Dallas Firm Is Charged Up About Putting Renters In EVs
One of the biggest challenges for electric vehicle owners is finding a place to charge their cars. Unless you own a personal charger, you might have a problem finding public charging stations – at least until the federal government completes its plan to build 500,000 new EV charging stations across the United States. The challenge is particularly daunting for apartment dwellers who don’t have their garages to charge up at home.
For EV manufacturers, apartment renters represent a huge potential market they aren’t tapping into. An estimated 44 million U.S. households live in apartment communities. If mass adoption of EVs is ever to happen, it will have to involve a large portion of the rental community.
“And for them to drive EVs, they need access to charging, just like I have in my garage,” Farrukh Malik, CEO of Amperage Capital, told Canary Media in a recent interview.
Malik has plenty of expertise in this area. His company is an infrastructure investor and operator that aims to address the problem by ramping up the number of residential EV charging solutions in apartment communities.
Amperage, based in Dallas, launched in January with plans to finance construction and other costs for assigned EV charging stations in apartment communities. Funding was also provided by The Shields Group and other Dallas area wealth managers.
“Apartment residents often have to share charging stations, which can lead to a frustrating customer experience and prevent them from fully benefiting from electric vehicle ownership,” Malik said in a press release announcing the launch. “To address this issue, we believe that apartment residents should have access to designated home charging spaces rather than relying on shared charging stations.”
One reason apartment communities haven’t embraced assigned charging stations for tenants is that it requires a big investment – without much tangible return. These kinds of projects require long-term infrastructure capital, which is where Amperage Capital comes in. The company provides apartment owners and operators with 100% of the long-term capital needed to cover construction costs. The company also handles management, design, permits, and implementation of the entire process.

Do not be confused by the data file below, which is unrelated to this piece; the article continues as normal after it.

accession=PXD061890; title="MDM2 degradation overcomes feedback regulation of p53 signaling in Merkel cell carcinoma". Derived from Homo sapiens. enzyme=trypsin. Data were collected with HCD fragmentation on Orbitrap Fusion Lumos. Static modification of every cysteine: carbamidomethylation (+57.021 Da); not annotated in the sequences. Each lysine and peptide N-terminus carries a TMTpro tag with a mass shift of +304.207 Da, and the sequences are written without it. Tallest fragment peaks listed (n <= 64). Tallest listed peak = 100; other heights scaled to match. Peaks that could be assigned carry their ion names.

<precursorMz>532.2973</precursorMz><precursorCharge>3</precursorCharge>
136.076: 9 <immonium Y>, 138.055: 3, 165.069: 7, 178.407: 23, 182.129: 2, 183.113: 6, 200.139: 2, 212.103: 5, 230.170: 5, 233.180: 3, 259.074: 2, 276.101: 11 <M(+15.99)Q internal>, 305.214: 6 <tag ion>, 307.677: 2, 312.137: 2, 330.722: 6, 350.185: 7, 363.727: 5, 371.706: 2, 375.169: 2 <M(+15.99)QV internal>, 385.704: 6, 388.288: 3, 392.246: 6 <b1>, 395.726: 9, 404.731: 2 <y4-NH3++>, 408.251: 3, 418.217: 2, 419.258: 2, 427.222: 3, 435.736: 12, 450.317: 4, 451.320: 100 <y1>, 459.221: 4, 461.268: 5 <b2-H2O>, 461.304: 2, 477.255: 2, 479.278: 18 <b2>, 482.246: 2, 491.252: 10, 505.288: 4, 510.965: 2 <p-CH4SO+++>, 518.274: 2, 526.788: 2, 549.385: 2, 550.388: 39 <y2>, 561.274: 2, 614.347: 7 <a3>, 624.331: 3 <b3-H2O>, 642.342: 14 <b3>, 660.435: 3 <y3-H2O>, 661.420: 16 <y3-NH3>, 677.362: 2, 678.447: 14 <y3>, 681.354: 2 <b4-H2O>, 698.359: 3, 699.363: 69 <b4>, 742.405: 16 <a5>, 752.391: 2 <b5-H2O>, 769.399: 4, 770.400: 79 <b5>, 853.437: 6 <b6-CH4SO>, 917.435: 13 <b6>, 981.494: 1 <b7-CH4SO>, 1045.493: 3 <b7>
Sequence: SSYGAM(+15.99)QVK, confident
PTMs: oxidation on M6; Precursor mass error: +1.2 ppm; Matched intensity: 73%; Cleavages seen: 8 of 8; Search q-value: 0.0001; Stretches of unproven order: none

Amperage’s first order of business was to analyze rental properties in markets with high EV penetration to find sites where its business model might pay off. That model – a single third party owning and managing assets at another party’s property – might be the only economically feasible way to get EV chargers installed at apartment communities, Malik told Canary Media.
Landlords are wary of the expense, not just in terms of the electrical and construction work needed but also because assigned chargers would contribute to massive electricity bills. Beyond that, apartment community owners are unlikely to see much return on the investment, at least over the short term.
Likewise, most tenants wouldn’t want to pay for the installation of EV chargers even if their landlords agreed to it because the tenants might not live in their apartments that long.
Because of these hurdles, many apartment dwellers who might otherwise consider buying an EV are sitting on the sidelines.
“While billions of dollars in federal and state funding are being allocated to build out DC fast charging along America’s highway corridors, there is a significant void in funding the build-out of charging infrastructure for apartment complexes, where more than one-third of Americans live,” said Loren McDonald, CEO, and Lead Analyst at EVAdoption.
The ability to conveniently charge overnight where you live and then wake up with a replenished battery is “one of the biggest advantages of driving an EV,” McDonald added. “Amperage Capital’s no-cost and no-risk charger deployment approach for owners of multifamily properties is long overdue and critical to building out this much-needed infrastructure for tenants at apartments.”